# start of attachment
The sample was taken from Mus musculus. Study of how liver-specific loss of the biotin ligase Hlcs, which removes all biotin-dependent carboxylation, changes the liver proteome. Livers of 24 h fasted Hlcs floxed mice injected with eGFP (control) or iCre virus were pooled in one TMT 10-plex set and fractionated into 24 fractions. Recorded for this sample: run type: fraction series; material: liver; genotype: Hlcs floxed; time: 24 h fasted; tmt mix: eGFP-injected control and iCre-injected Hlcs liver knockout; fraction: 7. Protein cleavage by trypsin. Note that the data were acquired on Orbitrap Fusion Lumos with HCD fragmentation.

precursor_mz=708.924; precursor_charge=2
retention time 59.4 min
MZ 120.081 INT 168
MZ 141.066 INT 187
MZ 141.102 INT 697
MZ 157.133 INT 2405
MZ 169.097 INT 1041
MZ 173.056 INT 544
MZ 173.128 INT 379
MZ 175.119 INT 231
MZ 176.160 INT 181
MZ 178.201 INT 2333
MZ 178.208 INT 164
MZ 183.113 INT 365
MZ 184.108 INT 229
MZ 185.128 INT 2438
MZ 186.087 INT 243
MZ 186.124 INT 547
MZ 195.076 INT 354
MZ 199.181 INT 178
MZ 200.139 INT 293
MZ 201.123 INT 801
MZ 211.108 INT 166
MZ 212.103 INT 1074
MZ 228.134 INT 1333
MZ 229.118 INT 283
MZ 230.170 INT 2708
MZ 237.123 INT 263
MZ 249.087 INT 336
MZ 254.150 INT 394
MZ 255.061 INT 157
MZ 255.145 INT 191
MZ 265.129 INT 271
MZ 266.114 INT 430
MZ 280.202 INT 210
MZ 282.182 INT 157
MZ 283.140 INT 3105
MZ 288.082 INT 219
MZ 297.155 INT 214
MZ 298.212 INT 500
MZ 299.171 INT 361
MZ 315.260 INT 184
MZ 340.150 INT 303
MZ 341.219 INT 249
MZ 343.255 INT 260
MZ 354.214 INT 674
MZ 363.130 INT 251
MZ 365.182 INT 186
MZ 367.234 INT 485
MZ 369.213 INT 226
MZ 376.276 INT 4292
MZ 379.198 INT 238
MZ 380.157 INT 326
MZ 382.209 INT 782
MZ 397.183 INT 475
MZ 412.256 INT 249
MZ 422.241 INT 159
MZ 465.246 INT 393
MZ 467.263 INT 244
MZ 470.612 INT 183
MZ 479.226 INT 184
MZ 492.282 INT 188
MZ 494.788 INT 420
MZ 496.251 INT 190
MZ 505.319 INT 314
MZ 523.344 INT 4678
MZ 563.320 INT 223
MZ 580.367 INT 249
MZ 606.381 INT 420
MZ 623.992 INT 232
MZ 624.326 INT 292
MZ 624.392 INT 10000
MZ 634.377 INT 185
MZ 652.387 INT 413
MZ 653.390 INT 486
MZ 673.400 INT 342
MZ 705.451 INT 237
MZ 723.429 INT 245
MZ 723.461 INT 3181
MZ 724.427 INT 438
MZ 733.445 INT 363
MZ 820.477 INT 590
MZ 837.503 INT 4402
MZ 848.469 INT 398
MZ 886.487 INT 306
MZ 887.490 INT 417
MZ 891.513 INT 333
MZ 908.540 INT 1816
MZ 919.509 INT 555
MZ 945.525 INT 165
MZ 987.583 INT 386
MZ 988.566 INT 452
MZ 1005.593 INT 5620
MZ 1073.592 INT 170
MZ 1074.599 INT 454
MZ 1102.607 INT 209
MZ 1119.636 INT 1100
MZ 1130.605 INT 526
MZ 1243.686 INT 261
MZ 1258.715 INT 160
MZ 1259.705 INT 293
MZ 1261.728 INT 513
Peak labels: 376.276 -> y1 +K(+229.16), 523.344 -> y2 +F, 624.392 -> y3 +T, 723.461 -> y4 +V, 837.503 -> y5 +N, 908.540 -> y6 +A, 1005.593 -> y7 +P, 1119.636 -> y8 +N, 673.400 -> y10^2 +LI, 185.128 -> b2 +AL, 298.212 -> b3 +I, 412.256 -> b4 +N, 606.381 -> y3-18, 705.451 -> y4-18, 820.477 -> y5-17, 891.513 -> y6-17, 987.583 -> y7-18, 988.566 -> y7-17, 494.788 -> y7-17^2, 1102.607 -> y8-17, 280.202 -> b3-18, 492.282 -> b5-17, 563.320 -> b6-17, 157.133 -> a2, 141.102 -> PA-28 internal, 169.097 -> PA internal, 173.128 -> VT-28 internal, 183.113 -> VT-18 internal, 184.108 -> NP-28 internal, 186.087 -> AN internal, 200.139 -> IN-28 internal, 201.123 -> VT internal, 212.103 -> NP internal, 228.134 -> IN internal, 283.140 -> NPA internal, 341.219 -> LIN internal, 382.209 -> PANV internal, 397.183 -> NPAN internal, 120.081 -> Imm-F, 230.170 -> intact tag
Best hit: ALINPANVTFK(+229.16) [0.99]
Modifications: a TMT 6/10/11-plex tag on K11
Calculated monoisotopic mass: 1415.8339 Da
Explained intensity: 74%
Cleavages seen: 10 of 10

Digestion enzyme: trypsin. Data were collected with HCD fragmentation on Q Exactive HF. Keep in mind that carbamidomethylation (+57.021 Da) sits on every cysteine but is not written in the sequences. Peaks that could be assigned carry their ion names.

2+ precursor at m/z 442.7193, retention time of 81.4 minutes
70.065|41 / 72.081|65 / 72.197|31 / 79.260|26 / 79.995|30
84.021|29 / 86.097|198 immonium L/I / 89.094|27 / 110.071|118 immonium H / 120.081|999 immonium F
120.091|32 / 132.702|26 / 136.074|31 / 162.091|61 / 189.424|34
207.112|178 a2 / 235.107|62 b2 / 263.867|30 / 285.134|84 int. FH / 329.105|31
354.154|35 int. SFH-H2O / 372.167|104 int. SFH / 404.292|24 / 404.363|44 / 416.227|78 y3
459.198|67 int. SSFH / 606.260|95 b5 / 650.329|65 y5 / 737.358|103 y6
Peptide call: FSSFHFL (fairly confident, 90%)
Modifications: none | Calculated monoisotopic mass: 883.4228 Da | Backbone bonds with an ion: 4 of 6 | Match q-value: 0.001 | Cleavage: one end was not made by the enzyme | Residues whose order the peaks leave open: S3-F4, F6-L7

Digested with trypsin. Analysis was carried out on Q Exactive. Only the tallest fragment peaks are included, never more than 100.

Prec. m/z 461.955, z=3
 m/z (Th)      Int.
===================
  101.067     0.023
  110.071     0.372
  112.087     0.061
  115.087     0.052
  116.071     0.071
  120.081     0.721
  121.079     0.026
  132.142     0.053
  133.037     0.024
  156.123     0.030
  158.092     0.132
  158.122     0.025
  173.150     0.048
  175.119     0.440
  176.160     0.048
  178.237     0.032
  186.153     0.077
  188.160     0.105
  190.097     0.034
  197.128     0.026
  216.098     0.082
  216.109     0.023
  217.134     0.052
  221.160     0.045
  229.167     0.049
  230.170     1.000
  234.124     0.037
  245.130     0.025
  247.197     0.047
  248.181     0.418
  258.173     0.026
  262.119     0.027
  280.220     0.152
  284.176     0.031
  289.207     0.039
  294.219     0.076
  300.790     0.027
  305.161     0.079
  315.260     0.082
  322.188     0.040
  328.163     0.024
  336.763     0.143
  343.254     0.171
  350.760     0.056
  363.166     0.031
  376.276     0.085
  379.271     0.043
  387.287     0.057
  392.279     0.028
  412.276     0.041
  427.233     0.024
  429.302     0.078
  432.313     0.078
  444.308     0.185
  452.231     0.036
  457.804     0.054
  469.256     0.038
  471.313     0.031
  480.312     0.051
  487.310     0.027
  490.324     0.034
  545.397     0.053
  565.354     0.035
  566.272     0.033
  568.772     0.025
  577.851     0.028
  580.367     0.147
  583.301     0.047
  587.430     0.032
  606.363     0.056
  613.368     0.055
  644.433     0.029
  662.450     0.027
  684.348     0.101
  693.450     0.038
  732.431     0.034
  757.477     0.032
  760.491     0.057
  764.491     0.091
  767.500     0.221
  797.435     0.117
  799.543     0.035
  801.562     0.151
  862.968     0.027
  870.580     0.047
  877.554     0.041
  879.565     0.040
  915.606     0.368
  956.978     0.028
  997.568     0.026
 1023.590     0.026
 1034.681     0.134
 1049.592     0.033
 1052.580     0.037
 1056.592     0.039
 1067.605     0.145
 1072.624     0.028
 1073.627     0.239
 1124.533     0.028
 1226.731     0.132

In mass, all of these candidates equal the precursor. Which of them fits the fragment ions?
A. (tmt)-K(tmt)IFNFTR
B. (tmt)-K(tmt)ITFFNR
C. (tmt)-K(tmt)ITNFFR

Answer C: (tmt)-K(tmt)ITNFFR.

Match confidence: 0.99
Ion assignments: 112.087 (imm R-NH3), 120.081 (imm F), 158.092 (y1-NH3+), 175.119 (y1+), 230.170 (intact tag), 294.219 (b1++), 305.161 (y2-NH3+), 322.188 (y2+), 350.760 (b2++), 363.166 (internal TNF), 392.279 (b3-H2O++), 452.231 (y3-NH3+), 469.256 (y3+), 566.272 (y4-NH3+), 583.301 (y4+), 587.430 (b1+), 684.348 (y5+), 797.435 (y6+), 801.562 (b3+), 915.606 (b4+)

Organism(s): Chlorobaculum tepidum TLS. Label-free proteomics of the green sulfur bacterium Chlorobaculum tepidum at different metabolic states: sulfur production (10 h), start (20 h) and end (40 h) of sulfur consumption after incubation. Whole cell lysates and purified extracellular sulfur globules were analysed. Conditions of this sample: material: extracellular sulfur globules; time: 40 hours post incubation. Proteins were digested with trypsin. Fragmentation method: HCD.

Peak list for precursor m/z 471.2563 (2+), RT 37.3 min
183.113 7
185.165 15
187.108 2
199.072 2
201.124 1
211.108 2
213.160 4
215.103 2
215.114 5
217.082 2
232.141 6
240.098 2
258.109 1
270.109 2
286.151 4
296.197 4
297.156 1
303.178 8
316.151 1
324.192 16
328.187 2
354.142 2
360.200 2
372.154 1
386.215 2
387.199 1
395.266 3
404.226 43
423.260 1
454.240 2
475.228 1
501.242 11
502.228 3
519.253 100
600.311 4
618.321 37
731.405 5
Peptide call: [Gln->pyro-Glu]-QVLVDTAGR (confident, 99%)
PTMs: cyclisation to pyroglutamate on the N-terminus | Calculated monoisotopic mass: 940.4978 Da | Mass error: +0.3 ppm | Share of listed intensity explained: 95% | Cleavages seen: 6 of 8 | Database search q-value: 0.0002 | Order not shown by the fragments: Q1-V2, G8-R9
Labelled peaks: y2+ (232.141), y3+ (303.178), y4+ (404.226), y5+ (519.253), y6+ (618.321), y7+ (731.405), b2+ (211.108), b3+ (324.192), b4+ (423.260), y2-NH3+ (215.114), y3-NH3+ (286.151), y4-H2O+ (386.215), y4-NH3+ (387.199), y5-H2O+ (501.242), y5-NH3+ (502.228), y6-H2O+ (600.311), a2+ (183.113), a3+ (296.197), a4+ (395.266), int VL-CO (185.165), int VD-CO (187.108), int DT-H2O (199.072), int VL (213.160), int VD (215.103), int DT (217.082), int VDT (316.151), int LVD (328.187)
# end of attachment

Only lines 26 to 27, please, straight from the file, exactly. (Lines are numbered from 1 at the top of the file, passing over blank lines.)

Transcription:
MZ 228.134 INT 1333
MZ 229.118 INT 283